She set a pot to boil over a meager fire, and let the beans soak together in a crock of fresh water. Once the pot began a-bubbling, the old woman took her ladle from the wall and began spooning the beans, a few at a time for it’s all she could lift, into the warm pot.

Oh, how the beans screeched! Oh, how sorry she felt for them. They were kind little beans, like napping babies, and she felt ever so terrible for waking them, only to plunge them in the boiling sup. But what else could she do? She was old, and poor, and the beans had been made good payment for the stitching she’d done that week for the parson up the road. They belonged to her, to do with what was best.

Ach, if only her hands were not so weak, she’d have gotten it over and done with sooner. But a lilt of the spoon, a few beans at a time, was the most she could muster. She took some consolation in naming each bean as she ladled it into its doom.

This one is Ben, she crooned, Old Ben, for his chin looks much like my long-gone father’s.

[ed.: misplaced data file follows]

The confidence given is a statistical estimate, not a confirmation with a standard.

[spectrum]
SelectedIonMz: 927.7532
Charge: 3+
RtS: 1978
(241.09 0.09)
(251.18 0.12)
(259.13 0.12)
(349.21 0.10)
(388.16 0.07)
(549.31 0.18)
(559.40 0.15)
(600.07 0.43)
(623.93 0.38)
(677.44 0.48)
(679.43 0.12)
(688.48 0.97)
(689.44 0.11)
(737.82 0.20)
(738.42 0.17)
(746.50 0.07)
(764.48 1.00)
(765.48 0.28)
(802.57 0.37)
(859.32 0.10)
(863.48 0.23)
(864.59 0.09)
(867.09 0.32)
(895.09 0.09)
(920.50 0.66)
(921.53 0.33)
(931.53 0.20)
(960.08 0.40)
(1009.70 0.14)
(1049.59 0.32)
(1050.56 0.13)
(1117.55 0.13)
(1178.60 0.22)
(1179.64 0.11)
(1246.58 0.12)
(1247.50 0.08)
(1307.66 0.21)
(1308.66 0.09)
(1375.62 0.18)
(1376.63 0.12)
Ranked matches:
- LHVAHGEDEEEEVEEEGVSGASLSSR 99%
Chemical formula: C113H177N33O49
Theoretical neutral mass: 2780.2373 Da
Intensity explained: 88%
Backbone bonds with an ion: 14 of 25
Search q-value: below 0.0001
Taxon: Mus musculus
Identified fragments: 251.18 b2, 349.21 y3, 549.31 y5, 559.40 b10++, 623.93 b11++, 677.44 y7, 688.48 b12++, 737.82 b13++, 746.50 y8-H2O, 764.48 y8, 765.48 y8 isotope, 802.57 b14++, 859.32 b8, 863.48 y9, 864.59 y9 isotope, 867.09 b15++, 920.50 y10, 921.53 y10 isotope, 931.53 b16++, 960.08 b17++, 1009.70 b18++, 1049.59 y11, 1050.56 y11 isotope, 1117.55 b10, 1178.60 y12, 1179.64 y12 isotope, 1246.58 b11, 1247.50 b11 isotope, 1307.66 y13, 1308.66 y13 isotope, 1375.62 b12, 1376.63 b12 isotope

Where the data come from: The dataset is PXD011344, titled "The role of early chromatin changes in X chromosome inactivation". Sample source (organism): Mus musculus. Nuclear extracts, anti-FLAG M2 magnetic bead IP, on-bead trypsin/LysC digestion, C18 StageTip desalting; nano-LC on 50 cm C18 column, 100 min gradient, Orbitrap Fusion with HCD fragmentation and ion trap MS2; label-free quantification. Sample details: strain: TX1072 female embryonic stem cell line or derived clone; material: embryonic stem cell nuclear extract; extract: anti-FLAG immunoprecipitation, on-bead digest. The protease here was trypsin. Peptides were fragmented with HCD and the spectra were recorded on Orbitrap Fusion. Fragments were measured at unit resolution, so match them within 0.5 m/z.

This one is Terrence, like the neighbor’s little dog. See how it curls, like Terrence’s tail!

This one is Margaret, for I always liked that name, and ne’er had one to give it to.

It occurred to her, halfway through, that the naming of each bean only drew out its death ballet for longer, and that the beans may have already had their own names for themselves. Nonetheless, it brought her comfort, and so she kept along at it until the pot was full, and their sighs had quieted.

Cate Fricke
May 2014

017. The White Snake

*This post is part of A Grimm Project, a series of short fiction pieces using each of the Brothers Grimms’ Nursery and Household Tales as writing prompts. For more information about the project, click here. For more about the story which inspired this freewrite, click here.*

I asked my dog today precisely what she thought of me. Be honest, I said. I won’t take offense.

I figured if anyone would tell me the truth, it would be her — am I generally a kind person? Do others appreciate my charisma, or am I simply annoying? A dog is an excellent judge of character. And as Ghandi said, you can tell a lot about a society by how they treat the weakest among them. As far as our society, me and the dog’s, she would probably be in a good position to let me know if I was on the right track, human-wise.

You smell like ham, she said.

Ok, I said. I’ll work on that.

No, I like that about you, she said, to clarify.

What else? I asked.

What else could there be? she retorted. Would you like me to sniff again?